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                                                                                                         MEDICARE FRAUD 


  • Medicare is a far-reaching federal health insurance program in the United States for people who are 65 or older, certain younger people with disabilities, or people with end-stage renal disease.

  • Approximately 59 million Americans are enrolled in Medicare.


  • Medicare fraud typically includes knowingly submitting, or causing to be submitted, false claims or making representations of fact to obtain federal healthcare payment for which no entitlement would otherwise exist.

  • It includes knowingly soliciting, receiving, offering, or paying remuneration (e.g. kickbacks, bribes, or rebates) to induce or reward referrals for items or services reimbursed by federal health care programs; making prohibited referrals for certain designated health services.

  • Some of the examples of Medicare fraud include:

    • knowingly ordering medically unnecessary items or services for patients

    • billing Medicare for patient appointments they fail to keep

    • knowingly billing for services not furnished or supplies not provided

    • knowingly billing for services at a level of complexity higher than services actually provided or documented in the health records

    • or paying for referrals of federal health care program beneficiaries.

  • As of Q4 2021, the Medicare Fraud Strike Force has 14 offices that work to investigate and prosecute entities and individuals for Medicare fraud violations.


The U.S. Department of Health and Human Services (DHHS) and Department of Justice (DOJ) work to combat the different types of health care fraud through the False Claims Act, Anti-Kickback statue, and the Stark Law.

  • The False Claims Act of 1863 (FCA) imposes civil liability on any person who submits, or causes to be submitted, a false or fraudulent claim to the federal government for payment or approval, either knowingly or due to deliberate ignorance.

  • The Anti-Kickback Statue of 1972 prohibits any person from knowingly or willfully offering, paying, soliciting, or receiving remuneration for making a referral to or inducing business from a federally reimbursed healthcare program, including Medicare and Medicaid.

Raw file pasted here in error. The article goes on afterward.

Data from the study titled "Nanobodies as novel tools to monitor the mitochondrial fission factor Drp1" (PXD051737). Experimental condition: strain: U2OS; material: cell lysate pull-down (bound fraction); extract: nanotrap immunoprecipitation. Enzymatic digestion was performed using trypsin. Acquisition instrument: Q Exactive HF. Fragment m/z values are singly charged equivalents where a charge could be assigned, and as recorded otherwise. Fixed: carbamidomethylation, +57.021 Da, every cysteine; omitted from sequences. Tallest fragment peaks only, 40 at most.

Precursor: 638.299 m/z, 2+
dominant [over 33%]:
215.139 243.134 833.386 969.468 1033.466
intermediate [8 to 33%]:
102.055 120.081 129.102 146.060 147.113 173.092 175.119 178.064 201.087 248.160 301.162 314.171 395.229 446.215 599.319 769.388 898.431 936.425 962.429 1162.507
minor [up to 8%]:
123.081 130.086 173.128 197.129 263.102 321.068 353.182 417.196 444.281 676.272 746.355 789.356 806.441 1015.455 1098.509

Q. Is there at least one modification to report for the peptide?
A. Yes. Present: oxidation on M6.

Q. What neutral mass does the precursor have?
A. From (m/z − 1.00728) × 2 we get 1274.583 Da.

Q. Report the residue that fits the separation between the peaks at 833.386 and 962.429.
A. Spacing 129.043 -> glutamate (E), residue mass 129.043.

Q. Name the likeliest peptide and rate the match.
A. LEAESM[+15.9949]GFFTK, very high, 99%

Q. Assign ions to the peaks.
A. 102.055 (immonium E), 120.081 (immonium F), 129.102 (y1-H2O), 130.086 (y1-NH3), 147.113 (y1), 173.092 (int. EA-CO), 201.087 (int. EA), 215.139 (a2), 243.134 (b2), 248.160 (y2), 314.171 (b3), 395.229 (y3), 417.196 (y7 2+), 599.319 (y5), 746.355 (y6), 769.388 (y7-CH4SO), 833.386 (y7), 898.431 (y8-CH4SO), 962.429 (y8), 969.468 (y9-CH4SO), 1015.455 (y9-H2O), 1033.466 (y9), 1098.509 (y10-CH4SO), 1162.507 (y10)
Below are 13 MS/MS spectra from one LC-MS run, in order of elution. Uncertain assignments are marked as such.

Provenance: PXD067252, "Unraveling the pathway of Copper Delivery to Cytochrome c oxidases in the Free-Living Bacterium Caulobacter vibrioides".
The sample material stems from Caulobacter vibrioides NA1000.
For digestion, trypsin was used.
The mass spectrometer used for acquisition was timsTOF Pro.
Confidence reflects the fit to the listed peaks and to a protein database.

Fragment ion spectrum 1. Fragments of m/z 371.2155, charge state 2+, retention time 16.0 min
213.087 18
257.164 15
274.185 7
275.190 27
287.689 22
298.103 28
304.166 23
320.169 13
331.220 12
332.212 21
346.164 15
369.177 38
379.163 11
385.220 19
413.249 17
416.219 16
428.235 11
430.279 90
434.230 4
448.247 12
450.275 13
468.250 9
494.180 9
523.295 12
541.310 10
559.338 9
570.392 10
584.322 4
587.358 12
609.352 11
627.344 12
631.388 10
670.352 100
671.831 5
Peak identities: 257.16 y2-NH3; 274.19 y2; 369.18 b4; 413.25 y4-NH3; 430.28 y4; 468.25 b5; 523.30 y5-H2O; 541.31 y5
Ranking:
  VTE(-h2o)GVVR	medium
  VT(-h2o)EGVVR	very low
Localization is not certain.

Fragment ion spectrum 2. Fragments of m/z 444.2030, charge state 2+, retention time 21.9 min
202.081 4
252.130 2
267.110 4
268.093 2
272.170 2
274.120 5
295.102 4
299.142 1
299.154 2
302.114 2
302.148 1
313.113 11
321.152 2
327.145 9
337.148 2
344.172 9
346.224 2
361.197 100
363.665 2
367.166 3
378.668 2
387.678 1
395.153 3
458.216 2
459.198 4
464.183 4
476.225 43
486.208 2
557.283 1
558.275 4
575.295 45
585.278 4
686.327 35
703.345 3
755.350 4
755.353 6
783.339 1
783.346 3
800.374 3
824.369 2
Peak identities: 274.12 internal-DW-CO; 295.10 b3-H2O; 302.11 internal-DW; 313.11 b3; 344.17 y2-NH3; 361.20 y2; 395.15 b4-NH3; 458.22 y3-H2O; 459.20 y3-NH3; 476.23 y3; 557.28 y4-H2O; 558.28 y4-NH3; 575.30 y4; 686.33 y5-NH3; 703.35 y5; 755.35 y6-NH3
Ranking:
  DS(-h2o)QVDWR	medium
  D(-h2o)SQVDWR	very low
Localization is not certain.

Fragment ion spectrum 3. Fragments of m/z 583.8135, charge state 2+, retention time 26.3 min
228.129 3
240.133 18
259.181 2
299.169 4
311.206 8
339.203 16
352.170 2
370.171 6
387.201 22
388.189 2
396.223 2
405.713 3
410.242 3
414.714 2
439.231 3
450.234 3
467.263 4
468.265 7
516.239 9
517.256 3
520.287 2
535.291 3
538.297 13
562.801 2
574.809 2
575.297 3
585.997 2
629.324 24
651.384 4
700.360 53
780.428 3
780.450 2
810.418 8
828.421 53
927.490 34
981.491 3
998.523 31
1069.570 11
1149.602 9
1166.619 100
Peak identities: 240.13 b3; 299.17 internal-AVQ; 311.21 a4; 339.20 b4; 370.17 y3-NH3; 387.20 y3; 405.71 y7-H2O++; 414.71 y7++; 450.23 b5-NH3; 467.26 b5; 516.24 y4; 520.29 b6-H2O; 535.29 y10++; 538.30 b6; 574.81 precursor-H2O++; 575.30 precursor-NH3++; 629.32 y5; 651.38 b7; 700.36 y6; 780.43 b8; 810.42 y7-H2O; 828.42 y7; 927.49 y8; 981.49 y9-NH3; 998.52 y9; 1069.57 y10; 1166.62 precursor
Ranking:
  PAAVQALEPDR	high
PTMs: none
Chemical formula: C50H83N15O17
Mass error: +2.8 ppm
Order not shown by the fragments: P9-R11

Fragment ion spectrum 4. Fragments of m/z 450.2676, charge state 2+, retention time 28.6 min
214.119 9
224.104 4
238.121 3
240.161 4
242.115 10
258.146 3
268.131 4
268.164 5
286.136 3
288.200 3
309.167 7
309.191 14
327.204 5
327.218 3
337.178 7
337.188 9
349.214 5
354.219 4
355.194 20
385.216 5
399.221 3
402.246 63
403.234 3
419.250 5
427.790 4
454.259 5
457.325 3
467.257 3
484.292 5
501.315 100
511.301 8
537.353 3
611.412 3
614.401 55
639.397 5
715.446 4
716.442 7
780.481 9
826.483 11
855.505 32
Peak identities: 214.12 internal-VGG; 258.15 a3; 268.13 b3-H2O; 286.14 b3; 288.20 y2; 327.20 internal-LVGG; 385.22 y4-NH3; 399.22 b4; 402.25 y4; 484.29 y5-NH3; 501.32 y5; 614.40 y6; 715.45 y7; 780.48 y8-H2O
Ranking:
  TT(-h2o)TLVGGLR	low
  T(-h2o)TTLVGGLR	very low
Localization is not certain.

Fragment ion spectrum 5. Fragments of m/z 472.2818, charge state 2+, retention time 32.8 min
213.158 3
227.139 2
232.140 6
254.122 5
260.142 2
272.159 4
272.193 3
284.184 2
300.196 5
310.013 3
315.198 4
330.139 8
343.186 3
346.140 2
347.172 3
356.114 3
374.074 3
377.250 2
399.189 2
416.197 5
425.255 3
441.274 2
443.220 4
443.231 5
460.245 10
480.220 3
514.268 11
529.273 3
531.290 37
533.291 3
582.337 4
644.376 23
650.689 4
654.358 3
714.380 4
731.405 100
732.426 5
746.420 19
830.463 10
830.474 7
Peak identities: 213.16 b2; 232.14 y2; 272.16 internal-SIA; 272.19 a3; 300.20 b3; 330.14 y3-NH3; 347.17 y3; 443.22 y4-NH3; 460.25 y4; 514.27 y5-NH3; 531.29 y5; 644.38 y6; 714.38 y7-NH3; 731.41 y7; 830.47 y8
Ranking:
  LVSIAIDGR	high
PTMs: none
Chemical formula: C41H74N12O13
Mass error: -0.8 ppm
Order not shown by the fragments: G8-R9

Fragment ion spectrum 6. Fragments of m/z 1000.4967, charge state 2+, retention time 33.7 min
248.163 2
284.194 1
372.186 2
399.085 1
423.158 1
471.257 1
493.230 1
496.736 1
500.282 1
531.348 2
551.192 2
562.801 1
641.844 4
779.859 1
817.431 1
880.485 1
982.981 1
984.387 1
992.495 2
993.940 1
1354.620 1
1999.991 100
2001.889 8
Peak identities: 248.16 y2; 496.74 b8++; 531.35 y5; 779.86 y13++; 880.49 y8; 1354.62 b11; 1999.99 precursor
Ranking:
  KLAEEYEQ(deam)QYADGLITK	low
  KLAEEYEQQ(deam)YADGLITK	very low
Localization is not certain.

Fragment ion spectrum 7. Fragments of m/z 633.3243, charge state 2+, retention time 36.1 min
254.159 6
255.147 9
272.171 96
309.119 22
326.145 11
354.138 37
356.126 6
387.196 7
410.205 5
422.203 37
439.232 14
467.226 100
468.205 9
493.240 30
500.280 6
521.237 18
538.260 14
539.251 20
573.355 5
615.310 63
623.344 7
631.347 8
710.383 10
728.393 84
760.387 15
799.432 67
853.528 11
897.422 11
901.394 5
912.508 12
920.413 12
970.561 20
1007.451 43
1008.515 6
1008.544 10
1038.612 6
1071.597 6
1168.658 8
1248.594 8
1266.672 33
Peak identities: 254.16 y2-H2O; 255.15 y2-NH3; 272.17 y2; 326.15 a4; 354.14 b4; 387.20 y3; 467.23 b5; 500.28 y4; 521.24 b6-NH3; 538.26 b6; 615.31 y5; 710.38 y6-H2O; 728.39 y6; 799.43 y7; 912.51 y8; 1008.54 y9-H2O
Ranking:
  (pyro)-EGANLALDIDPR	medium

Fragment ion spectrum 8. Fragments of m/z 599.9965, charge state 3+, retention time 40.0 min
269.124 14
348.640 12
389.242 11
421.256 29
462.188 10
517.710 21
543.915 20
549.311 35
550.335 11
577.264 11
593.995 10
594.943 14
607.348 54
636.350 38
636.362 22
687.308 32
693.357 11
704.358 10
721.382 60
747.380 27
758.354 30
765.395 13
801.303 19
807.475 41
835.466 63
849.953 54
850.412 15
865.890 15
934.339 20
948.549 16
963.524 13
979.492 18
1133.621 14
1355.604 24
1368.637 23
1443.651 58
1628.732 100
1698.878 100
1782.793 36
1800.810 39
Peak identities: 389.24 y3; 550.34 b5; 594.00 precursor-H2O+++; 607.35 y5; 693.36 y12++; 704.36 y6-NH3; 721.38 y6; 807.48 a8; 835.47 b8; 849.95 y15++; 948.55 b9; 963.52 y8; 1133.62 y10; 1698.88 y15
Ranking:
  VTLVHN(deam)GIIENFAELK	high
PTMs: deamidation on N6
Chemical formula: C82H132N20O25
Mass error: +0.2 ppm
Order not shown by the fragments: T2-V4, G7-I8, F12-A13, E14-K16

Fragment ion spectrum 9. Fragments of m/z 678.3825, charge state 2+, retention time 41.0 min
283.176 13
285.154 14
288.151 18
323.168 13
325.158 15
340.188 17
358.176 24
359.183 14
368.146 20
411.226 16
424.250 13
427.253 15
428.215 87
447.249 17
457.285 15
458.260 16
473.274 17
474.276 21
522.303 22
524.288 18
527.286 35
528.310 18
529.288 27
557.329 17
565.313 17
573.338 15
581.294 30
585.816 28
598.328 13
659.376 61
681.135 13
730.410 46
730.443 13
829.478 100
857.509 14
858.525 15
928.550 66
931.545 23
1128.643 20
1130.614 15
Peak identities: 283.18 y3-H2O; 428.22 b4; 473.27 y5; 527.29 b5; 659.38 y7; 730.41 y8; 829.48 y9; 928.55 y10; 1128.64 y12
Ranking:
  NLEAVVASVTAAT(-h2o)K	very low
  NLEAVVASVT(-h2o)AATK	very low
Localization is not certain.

• Lastly, the Physician Self-Referral Law of 1989 (Stark Law) prohibits physicians from making referrals to certain designated health services paid for by Medicare or Medicaid.                                   
                                                                                                               FRAUD ALERT 
    Protect Your Patients Against Medicare Fraud During Open Enrollment

  • The risk for Medicare Fraud increases during the open enrollment period. Medicare enrollment fraud can occur when a representative or a plan agent purposefully tricks the person into enrolling in their plan without the plan being right for the person.

  • Watch out for people who:

    • set arbitrary time limits to pressure enrollment in their plan

    • ask for sensitive information like Medicare number, Social Security Number, and/or bank information just to provide you with basic plan information

    • threaten the loss of Medicare benefits for choosing another plan

    • offer gifts in exchange for enrolling in their plan

    • say they represent Medicare

    • demand immediate payment, particularly via gift cards or other prepaid means

  • It is important to confirm everything that a plan agent tells your patient before making a final decision about a plan. Ask for everything in writing and contact current physicians to ensure they are in network for the plan of interest. Never give Medicare information to anyone but trusted health care providers.  

  • If a patient feels a plan or agent has violated Medicare’s marketing rules, they should save all documented proof (when available), such as an agent’s business card, the plan’s marketing materials, and any phone call records. Report the activity to 1-800-MEDICARE or the local Senior Medicare Patrol (SMP). If a patient thinks they were enrolled in a plan without their permission, contact 1-800-MEDICARE or the local SMP to report it and request assistance. They may also contact their State Health Insurance Program (SHIP) for assistance with changing their plan. Medicare allows victims of enrollment fraud to makes changes outside of Medicare’s Open Enrollment Period. 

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